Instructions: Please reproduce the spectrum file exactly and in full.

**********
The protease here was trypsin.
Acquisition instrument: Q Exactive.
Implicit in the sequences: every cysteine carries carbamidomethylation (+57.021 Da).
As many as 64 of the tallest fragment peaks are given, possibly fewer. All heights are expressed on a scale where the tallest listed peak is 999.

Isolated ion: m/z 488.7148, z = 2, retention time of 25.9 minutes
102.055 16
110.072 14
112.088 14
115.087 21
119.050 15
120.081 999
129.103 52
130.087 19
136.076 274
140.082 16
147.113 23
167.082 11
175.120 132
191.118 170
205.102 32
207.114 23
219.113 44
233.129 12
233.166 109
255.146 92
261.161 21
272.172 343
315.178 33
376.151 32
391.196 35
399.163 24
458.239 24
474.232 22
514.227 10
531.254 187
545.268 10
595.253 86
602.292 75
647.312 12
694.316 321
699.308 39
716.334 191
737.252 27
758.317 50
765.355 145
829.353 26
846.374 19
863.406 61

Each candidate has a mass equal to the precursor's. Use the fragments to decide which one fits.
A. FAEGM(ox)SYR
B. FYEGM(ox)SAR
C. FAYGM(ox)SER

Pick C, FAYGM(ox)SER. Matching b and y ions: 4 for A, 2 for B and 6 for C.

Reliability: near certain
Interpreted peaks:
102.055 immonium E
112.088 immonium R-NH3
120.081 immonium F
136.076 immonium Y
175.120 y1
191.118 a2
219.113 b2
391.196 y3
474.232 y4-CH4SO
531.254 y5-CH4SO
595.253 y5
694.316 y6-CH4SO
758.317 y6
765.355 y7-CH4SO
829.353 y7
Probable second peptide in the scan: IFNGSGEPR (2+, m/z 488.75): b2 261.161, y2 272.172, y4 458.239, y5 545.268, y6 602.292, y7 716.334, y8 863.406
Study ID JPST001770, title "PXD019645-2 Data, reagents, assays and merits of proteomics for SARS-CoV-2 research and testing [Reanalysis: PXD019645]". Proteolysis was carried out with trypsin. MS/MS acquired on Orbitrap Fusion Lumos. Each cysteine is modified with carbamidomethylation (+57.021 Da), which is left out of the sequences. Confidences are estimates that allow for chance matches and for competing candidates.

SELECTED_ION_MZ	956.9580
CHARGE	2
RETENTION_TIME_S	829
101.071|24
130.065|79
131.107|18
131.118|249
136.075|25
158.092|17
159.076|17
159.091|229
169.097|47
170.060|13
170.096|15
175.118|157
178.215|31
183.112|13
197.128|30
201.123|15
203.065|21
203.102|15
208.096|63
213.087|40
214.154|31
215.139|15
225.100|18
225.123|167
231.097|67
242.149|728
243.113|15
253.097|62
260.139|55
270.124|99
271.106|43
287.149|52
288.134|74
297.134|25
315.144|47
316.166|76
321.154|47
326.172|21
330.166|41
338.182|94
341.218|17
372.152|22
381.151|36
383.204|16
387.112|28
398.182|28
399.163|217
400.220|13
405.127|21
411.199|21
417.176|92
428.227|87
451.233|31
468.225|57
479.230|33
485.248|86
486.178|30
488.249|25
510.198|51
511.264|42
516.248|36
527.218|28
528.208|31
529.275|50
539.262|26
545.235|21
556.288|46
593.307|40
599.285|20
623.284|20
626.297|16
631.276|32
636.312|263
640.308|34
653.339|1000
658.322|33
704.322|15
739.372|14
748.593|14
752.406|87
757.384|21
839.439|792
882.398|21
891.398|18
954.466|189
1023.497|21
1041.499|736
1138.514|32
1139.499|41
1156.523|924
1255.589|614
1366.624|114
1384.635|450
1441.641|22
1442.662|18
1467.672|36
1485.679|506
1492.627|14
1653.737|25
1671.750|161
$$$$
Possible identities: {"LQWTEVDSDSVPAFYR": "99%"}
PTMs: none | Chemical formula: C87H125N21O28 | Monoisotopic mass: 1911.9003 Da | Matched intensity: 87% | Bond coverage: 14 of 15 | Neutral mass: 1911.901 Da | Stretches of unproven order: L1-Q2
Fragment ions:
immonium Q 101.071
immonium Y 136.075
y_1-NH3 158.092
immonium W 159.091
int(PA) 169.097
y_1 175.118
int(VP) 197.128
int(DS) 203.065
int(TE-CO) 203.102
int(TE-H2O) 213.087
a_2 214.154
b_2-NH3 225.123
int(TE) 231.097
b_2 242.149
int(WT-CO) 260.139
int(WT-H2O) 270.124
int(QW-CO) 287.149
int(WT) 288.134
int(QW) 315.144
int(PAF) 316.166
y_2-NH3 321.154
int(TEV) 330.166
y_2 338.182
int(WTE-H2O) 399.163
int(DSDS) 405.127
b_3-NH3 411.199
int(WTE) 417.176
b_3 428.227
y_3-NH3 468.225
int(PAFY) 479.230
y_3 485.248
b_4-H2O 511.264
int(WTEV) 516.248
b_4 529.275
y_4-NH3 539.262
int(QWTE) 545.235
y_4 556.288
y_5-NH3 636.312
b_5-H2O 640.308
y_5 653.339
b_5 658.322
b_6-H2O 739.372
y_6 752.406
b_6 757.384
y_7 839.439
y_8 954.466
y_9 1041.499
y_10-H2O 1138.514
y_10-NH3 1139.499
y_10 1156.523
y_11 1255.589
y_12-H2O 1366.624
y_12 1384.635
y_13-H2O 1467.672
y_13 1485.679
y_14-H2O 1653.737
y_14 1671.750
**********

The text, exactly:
The protease here was trypsin.
Acquisition instrument: Q Exactive.
Implicit in the sequences: every cysteine carries carbamidomethylation (+57.021 Da).
As many as 64 of the tallest fragment peaks are given, possibly fewer. All heights are expressed on a scale where the tallest listed peak is 999.

Isolated ion: m/z 488.7148, z = 2, retention time of 25.9 minutes
102.055 16
110.072 14
112.088 14
115.087 21
119.050 15
120.081 999
129.103 52
130.087 19
136.076 274
140.082 16
147.113 23
167.082 11
175.120 132
191.118 170
205.102 32
207.114 23
219.113 44
233.129 12
233.166 109
255.146 92
261.161 21
272.172 343
315.178 33
376.151 32
391.196 35
399.163 24
458.239 24
474.232 22
514.227 10
531.254 187
545.268 10
595.253 86
602.292 75
647.312 12
694.316 321
699.308 39
716.334 191
737.252 27
758.317 50
765.355 145
829.353 26
846.374 19
863.406 61

Each candidate has a mass equal to the precursor's. Use the fragments to decide which one fits.
A. FAEGM(ox)SYR
B. FYEGM(ox)SAR
C. FAYGM(ox)SER

Pick C, FAYGM(ox)SER. Matching b and y ions: 4 for A, 2 for B and 6 for C.

Reliability: near certain
Interpreted peaks:
102.055 immonium E
112.088 immonium R-NH3
120.081 immonium F
136.076 immonium Y
175.120 y1
191.118 a2
219.113 b2
391.196 y3
474.232 y4-CH4SO
531.254 y5-CH4SO
595.253 y5
694.316 y6-CH4SO
758.317 y6
765.355 y7-CH4SO
829.353 y7
Probable second peptide in the scan: IFNGSGEPR (2+, m/z 488.75): b2 261.161, y2 272.172, y4 458.239, y5 545.268, y6 602.292, y7 716.334, y8 863.406
Study ID JPST001770, title "PXD019645-2 Data, reagents, assays and merits of proteomics for SARS-CoV-2 research and testing [Reanalysis: PXD019645]". Proteolysis was carried out with trypsin. MS/MS acquired on Orbitrap Fusion Lumos. Each cysteine is modified with carbamidomethylation (+57.021 Da), which is left out of the sequences. Confidences are estimates that allow for chance matches and for competing candidates.

SELECTED_ION_MZ	956.9580
CHARGE	2
RETENTION_TIME_S	829
101.071|24
130.065|79
131.107|18
131.118|249
136.075|25
158.092|17
159.076|17
159.091|229
169.097|47
170.060|13
170.096|15
175.118|157
178.215|31
183.112|13
197.128|30
201.123|15
203.065|21
203.102|15
208.096|63
213.087|40
214.154|31
215.139|15
225.100|18
225.123|167
231.097|67
242.149|728
243.113|15
253.097|62
260.139|55
270.124|99
271.106|43
287.149|52
288.134|74
297.134|25
315.144|47
316.166|76
321.154|47
326.172|21
330.166|41
338.182|94
341.218|17
372.152|22
381.151|36
383.204|16
387.112|28
398.182|28
399.163|217
400.220|13
405.127|21
411.199|21
417.176|92
428.227|87
451.233|31
468.225|57
479.230|33
485.248|86
486.178|30
488.249|25
510.198|51
511.264|42
516.248|36
527.218|28
528.208|31
529.275|50
539.262|26
545.235|21
556.288|46
593.307|40
599.285|20
623.284|20
626.297|16
631.276|32
636.312|263
640.308|34
653.339|1000
658.322|33
704.322|15
739.372|14
748.593|14
752.406|87
757.384|21
839.439|792
882.398|21
891.398|18
954.466|189
1023.497|21
1041.499|736
1138.514|32
1139.499|41
1156.523|924
1255.589|614
1366.624|114
1384.635|450
1441.641|22
1442.662|18
1467.672|36
1485.679|506
1492.627|14
1653.737|25
1671.750|161
$$$$
Possible identities: {"LQWTEVDSDSVPAFYR": "99%"}
PTMs: none | Chemical formula: C87H125N21O28 | Monoisotopic mass: 1911.9003 Da | Matched intensity: 87% | Bond coverage: 14 of 15 | Neutral mass: 1911.901 Da | Stretches of unproven order: L1-Q2
Fragment ions:
immonium Q 101.071
immonium Y 136.075
y_1-NH3 158.092
immonium W 159.091
int(PA) 169.097
y_1 175.118
int(VP) 197.128
int(DS) 203.065
int(TE-CO) 203.102
int(TE-H2O) 213.087
a_2 214.154
b_2-NH3 225.123
int(TE) 231.097
b_2 242.149
int(WT-CO) 260.139
int(WT-H2O) 270.124
int(QW-CO) 287.149
int(WT) 288.134
int(QW) 315.144
int(PAF) 316.166
y_2-NH3 321.154
int(TEV) 330.166
y_2 338.182
int(WTE-H2O) 399.163
int(DSDS) 405.127
b_3-NH3 411.199
int(WTE) 417.176
b_3 428.227
y_3-NH3 468.225
int(PAFY) 479.230
y_3 485.248
b_4-H2O 511.264
int(WTEV) 516.248
b_4 529.275
y_4-NH3 539.262
int(QWTE) 545.235
y_4 556.288
y_5-NH3 636.312
b_5-H2O 640.308
y_5 653.339
b_5 658.322
b_6-H2O 739.372
y_6 752.406
b_6 757.384
y_7 839.439
y_8 954.466
y_9 1041.499
y_10-H2O 1138.514
y_10-NH3 1139.499
y_10 1156.523
y_11 1255.589
y_12-H2O 1366.624
y_12 1384.635
y_13-H2O 1467.672
y_13 1485.679
y_14-H2O 1653.737
y_14 1671.750